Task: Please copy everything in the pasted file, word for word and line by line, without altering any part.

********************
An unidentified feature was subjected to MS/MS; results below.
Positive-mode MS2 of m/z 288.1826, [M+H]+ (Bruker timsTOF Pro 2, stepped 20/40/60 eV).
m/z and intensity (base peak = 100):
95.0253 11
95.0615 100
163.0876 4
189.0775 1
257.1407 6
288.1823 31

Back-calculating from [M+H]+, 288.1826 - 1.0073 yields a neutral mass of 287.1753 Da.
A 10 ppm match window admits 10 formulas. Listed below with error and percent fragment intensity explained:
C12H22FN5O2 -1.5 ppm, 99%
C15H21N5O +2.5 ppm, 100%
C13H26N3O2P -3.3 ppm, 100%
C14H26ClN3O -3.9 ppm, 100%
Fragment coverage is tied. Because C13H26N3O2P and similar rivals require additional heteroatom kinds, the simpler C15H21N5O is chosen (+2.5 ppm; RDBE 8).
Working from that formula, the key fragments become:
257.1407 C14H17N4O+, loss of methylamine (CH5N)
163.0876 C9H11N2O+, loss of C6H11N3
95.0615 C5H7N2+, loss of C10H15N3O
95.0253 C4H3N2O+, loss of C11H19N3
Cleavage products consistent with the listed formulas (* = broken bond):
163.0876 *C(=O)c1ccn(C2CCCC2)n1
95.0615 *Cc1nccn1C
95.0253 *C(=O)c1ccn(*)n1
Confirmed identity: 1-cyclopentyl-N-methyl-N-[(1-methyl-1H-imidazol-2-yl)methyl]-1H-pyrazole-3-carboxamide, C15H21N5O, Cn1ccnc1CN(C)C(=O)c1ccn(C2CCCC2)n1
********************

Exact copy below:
An unidentified feature was subjected to MS/MS; results below.
Positive-mode MS2 of m/z 288.1826, [M+H]+ (Bruker timsTOF Pro 2, stepped 20/40/60 eV).
m/z and intensity (base peak = 100):
95.0253 11
95.0615 100
163.0876 4
189.0775 1
257.1407 6
288.1823 31

Back-calculating from [M+H]+, 288.1826 - 1.0073 yields a neutral mass of 287.1753 Da.
A 10 ppm match window admits 10 formulas. Listed below with error and percent fragment intensity explained:
C12H22FN5O2 -1.5 ppm, 99%
C15H21N5O +2.5 ppm, 100%
C13H26N3O2P -3.3 ppm, 100%
C14H26ClN3O -3.9 ppm, 100%
Fragment coverage is tied. Because C13H26N3O2P and similar rivals require additional heteroatom kinds, the simpler C15H21N5O is chosen (+2.5 ppm; RDBE 8).
Working from that formula, the key fragments become:
257.1407 C14H17N4O+, loss of methylamine (CH5N)
163.0876 C9H11N2O+, loss of C6H11N3
95.0615 C5H7N2+, loss of C10H15N3O
95.0253 C4H3N2O+, loss of C11H19N3
Cleavage products consistent with the listed formulas (* = broken bond):
163.0876 *C(=O)c1ccn(C2CCCC2)n1
95.0615 *Cc1nccn1C
95.0253 *C(=O)c1ccn(*)n1
Confirmed identity: 1-cyclopentyl-N-methyl-N-[(1-methyl-1H-imidazol-2-yl)methyl]-1H-pyrazole-3-carboxamide, C15H21N5O, Cn1ccnc1CN(C)C(=O)c1ccn(C2CCCC2)n1